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In some quarters of Crimea, WWII has yet to be resolved. In Simferopol's art museum hang 87 paintings that Soviet forces took from the Suermondt-Ludwig-Museum in Aachen, Germany, a small part of the large-scale looting of art that took place during the war. The paintings form the core of the Simferopol museum's European collection, and hung in relative obscurity until German tourists visiting Crimea noticed the paintings, photographed them and sent the information to the Aachen museum. Thus began a series of negotiations over the paintings that apparently started out amicably but broke down, said the museum's director, Larina Kudryashova.
During WWII, the Simferopol museum's entire collection of 4,000 paintings was destroyed by German bombs. “And all we got as compensation were these 87,” Kudryashova said. Since the collapse of the Soviet Union there have been various art exchanges between the two former foes, and Kudryashova has a list of all the works of art that have been given back to Germany by Ukraine, and vice versa, emphasizing how Ukraine has given up far more than it has received. “We're worried all the time (that the museum will lose the paintings), because the decisions, starting with (former presidents) Kuchma, Yushchenko — none of them have been for the benefit of Ukraine,” she said.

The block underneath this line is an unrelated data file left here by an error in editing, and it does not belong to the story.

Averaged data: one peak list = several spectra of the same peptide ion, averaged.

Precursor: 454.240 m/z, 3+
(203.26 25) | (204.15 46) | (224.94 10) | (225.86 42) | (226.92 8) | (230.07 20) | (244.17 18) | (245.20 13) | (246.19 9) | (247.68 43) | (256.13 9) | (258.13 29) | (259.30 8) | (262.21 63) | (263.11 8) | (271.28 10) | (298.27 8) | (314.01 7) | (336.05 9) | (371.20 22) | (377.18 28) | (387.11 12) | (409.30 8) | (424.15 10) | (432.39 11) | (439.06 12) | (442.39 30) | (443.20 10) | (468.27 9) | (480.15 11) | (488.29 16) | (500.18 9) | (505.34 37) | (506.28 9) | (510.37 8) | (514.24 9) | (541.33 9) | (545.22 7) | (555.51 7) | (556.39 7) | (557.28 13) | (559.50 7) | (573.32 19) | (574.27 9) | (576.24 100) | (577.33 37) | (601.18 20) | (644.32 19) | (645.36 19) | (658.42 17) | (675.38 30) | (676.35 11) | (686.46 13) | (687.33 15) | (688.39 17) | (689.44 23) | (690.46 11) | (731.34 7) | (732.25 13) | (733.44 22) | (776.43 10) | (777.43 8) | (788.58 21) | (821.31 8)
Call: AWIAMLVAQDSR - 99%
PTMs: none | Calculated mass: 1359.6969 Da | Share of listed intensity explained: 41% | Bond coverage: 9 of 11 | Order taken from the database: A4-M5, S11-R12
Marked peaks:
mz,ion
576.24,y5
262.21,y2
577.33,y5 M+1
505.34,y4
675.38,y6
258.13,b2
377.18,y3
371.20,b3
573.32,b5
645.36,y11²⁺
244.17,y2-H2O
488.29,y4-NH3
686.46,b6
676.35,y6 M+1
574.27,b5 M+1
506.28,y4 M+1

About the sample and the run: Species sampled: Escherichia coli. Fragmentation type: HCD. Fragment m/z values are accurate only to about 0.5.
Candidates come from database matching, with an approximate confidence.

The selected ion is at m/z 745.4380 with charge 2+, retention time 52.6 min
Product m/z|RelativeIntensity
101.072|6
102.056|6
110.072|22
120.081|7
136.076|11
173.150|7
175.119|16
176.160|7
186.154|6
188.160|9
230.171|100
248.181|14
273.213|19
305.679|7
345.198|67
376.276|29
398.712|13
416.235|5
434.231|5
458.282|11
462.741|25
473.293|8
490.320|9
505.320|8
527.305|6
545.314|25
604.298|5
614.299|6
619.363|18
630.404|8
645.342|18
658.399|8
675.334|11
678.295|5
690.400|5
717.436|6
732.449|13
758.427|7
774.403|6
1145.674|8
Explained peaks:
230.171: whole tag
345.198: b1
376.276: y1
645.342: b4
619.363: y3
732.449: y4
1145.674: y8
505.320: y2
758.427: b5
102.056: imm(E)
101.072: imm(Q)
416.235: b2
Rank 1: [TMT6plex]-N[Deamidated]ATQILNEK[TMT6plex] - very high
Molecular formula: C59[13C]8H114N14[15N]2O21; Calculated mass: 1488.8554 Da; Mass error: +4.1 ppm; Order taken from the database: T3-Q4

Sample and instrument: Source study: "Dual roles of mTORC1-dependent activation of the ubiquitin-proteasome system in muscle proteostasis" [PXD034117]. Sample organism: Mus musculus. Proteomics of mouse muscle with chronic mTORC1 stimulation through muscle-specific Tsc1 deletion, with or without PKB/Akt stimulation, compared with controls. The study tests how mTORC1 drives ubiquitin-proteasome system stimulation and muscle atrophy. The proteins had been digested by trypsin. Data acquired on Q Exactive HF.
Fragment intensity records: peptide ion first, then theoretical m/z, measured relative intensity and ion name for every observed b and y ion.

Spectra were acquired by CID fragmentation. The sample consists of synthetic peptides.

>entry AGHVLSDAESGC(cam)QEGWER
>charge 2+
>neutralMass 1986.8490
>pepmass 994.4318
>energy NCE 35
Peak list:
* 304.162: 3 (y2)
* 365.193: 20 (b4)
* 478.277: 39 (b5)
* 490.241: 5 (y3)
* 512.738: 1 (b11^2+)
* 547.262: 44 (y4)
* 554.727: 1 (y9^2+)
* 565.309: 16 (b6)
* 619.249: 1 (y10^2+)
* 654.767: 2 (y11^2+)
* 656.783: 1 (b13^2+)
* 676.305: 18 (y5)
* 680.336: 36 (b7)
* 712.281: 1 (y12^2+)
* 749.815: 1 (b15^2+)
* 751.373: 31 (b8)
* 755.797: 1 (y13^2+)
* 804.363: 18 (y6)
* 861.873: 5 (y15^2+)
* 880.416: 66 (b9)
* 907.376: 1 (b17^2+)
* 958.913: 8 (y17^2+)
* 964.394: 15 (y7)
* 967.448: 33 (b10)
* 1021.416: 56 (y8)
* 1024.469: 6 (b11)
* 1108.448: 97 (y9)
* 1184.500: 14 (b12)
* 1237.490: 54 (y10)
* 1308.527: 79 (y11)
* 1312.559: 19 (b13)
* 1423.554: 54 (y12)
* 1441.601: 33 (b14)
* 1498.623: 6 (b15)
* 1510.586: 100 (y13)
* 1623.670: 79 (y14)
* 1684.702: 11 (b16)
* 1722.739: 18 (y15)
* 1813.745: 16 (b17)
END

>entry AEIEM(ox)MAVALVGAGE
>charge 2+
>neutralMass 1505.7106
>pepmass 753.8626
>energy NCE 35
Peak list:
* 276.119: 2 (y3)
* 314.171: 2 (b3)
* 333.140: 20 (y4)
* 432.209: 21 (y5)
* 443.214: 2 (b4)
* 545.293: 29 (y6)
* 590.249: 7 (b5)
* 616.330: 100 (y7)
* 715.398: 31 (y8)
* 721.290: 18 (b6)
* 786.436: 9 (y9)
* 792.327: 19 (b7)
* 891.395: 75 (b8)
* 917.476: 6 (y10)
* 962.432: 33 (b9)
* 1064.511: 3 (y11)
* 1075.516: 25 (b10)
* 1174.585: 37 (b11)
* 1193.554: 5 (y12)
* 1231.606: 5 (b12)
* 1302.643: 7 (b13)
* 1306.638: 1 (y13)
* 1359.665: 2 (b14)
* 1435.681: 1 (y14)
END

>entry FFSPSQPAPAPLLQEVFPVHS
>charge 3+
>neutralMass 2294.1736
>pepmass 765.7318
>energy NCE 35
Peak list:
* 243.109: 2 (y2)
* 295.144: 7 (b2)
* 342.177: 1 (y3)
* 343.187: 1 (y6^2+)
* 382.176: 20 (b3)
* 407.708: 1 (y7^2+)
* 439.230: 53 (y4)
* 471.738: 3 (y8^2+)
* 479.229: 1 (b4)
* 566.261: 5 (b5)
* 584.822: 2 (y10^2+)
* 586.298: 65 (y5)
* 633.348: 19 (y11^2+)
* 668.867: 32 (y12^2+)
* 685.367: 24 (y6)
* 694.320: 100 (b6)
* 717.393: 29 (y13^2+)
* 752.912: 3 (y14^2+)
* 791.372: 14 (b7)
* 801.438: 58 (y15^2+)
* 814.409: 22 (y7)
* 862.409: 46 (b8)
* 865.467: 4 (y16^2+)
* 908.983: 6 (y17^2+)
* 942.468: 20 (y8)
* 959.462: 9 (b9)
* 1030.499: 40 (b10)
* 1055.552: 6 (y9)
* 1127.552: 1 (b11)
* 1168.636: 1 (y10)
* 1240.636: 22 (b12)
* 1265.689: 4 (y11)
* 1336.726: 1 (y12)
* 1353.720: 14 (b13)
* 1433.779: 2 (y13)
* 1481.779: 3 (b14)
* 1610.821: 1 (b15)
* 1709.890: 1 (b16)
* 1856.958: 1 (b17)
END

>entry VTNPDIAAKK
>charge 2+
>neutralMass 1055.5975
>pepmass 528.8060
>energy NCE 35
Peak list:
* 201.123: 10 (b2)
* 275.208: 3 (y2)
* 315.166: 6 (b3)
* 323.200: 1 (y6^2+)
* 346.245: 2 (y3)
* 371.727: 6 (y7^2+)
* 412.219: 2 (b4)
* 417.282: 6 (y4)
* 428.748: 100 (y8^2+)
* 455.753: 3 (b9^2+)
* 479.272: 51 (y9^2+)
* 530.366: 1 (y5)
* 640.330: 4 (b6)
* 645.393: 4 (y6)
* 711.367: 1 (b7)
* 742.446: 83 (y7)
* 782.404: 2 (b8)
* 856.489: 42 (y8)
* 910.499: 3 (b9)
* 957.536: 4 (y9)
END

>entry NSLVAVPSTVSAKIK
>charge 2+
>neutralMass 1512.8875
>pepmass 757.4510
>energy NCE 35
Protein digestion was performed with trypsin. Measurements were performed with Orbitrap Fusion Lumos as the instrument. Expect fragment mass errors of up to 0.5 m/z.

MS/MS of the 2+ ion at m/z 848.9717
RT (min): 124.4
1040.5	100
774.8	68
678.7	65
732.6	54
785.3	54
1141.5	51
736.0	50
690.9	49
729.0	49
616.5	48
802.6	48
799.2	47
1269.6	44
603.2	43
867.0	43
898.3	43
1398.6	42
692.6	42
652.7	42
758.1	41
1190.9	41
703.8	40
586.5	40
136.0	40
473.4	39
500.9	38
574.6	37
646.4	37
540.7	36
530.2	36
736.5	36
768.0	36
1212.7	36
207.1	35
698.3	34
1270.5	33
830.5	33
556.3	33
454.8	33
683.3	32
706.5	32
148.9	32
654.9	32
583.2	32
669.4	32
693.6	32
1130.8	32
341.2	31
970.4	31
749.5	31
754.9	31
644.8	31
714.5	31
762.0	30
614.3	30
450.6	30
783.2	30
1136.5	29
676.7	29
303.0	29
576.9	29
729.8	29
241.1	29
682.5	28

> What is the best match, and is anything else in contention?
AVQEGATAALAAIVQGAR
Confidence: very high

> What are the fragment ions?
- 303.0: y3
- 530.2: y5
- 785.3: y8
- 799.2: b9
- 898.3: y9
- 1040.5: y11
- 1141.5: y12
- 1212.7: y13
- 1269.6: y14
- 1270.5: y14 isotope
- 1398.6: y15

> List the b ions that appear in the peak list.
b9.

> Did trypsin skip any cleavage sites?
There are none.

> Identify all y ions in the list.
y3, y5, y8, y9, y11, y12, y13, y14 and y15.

The Germans offered to make a trade for the paintings in Simferopol, but what they offered was not of comparable artistic merit, Kudryashova said. (Representatives of the Aachen museum didn't respond to a request for comment.) Negotiations are ongoing, “unfortunately,” she said.